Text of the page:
A HACKER going by the handle @Anon_0x03 and claiming allegiance to the movement of Internet hacktivists, Anonymous, breached the Kenya Defence Forces (KDF) Twitter account last week.
The hacker could have been anybody out to make a point on any website in any country on the continent.
As use of internet and mobile phones expands throughout Africa, the continent is alive to this criminal possibility and is already instituting a collective policy to deal with multiplying cyber threats coming from transnational crime groups to terrorist groups.
The collective policy, encapsulated in the AU Convention on Cybersecurity and Personal Data Protection, was due to be adopted last month during the 23rd Ordinary Session of the Summit of the African Union in Malabo, Equatorial Guinea.
I say it was due to be adopted because, though one can find it somewhere on the internet, as far as I am aware, the Convention is yet to be officially unveiled. You cannot even find it on the official AU website.
However, one can talk about the Convention’s preceding, if controversial, draft policy to guide e-commerce and data privacy rules: the Draft African Union Convention on the Confidence and Security in Cyberspace.
The draft convention proposed “establishing a credible framework for cyber security in Africa through organisation of electronic transactions, protection of personal data, promotion of cyber security, e-governance and combating cybercrime.”
However, a vote on the draft was shelved following opposition from the business, tech and civil society actors that that among others, the convention did not adequately protect freedom of speech and privacy.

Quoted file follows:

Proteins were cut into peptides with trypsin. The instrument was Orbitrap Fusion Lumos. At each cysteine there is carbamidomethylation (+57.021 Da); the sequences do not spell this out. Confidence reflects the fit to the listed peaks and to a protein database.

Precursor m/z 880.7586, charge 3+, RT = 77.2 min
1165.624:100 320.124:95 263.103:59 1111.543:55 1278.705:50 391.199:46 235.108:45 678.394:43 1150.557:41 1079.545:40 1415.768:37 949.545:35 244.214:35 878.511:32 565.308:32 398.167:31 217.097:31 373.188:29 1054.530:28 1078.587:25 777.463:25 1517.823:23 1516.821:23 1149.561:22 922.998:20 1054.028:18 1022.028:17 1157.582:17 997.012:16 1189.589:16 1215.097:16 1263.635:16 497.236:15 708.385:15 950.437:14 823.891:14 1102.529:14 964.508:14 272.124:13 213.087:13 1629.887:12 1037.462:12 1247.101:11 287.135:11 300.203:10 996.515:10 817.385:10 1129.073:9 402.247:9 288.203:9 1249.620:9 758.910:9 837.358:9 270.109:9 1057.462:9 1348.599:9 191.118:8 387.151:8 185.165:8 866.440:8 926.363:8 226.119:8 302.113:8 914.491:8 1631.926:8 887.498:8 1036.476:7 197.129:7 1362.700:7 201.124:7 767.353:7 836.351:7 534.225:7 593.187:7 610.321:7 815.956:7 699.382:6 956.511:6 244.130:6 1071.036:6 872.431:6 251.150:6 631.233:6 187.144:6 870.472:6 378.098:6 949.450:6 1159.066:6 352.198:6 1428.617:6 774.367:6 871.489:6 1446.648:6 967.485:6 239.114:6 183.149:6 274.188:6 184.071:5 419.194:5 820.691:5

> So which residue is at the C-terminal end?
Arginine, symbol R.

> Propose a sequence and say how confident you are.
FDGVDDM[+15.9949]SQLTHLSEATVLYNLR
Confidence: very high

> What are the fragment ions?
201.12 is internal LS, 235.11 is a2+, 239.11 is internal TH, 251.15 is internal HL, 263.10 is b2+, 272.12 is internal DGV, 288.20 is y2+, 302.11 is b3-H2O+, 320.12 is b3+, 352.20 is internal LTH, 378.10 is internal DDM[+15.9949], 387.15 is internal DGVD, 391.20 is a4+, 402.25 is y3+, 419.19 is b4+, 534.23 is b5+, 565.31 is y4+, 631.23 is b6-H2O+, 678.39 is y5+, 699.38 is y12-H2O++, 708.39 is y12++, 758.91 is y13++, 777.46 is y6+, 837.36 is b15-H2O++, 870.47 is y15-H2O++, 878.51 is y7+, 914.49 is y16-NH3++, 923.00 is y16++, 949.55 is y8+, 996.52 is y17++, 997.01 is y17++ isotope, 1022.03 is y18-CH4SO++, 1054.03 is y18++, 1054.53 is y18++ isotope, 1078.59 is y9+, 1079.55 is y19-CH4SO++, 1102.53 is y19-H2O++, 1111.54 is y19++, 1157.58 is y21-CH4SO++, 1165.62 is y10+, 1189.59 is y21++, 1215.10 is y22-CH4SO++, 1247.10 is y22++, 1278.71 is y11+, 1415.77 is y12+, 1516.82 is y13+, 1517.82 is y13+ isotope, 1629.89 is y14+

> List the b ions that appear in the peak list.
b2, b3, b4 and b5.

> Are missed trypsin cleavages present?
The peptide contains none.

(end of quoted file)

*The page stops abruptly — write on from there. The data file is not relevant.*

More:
Take hacking, for instance. A letter of dissent to the AU showed how a requirement intended to protect consumers of information, communication and technology (ICT) products, could actually be injurious or increase the risk to the end user.
The suggested requirement was for ICT vendors to submit their products for “vulnerability and guarantee tests”.
But, having complied with the standardised testing suggested in the draft convention, an ICT product vendor could make a plausible argument that such compliance absolved their products from liability for any security breaches.
In effect, this would mean that if the product consumer’s account was hacked, he would have no legal remedy for any injurious breach or loss of information.
The letter further showed how standardising security measures across all ICT products could benefit criminals, as the vulnerabilities could apply to an ever increasing number of device models and systems.
Nevertheless, some of the contentious issues have been addressed in the revised version of the policy, as now set out in the AU Convention on Cybersecurity and Personal Data Protection.
The revised Convention seeks to establish a legal framework by building on the existing commitments of African Union Member States at sub-regional, regional and international levels and now emphasizes protection of personal privacy, especially in the context of e-commerce.
However, the Convention is still not watertight. Although it enjoins state parties to enact laws that take into account their constitutions and international conventions, it seems to emphasise the African Charter on Human and Peoples’ Rights.
As has often been noted, the African Charter does not have an explicit right to privacy in relation to access to information and processing of personal data. This means that, broadly speaking, with the partisan and inherent weaknesses in most African security sector mechanisms, it may not adequately restrain political influence on data management, thus breaching the right to personal privacy.
The Convention could, therefore, do with some fine-tuning.
Along with the fine-tuning is the need to increase the number of IT professionals and people well-versed in cybersecurity in the region and across the continent.
Therefore, encouraging IT education will be a boon to the principles we collectively aim to use in pursuing cybersecurity, including setting up an institutional framework for ensuring a safer Internet and laying a rights-based foundation for penal practices.
The writer is a commentator on local and regional issues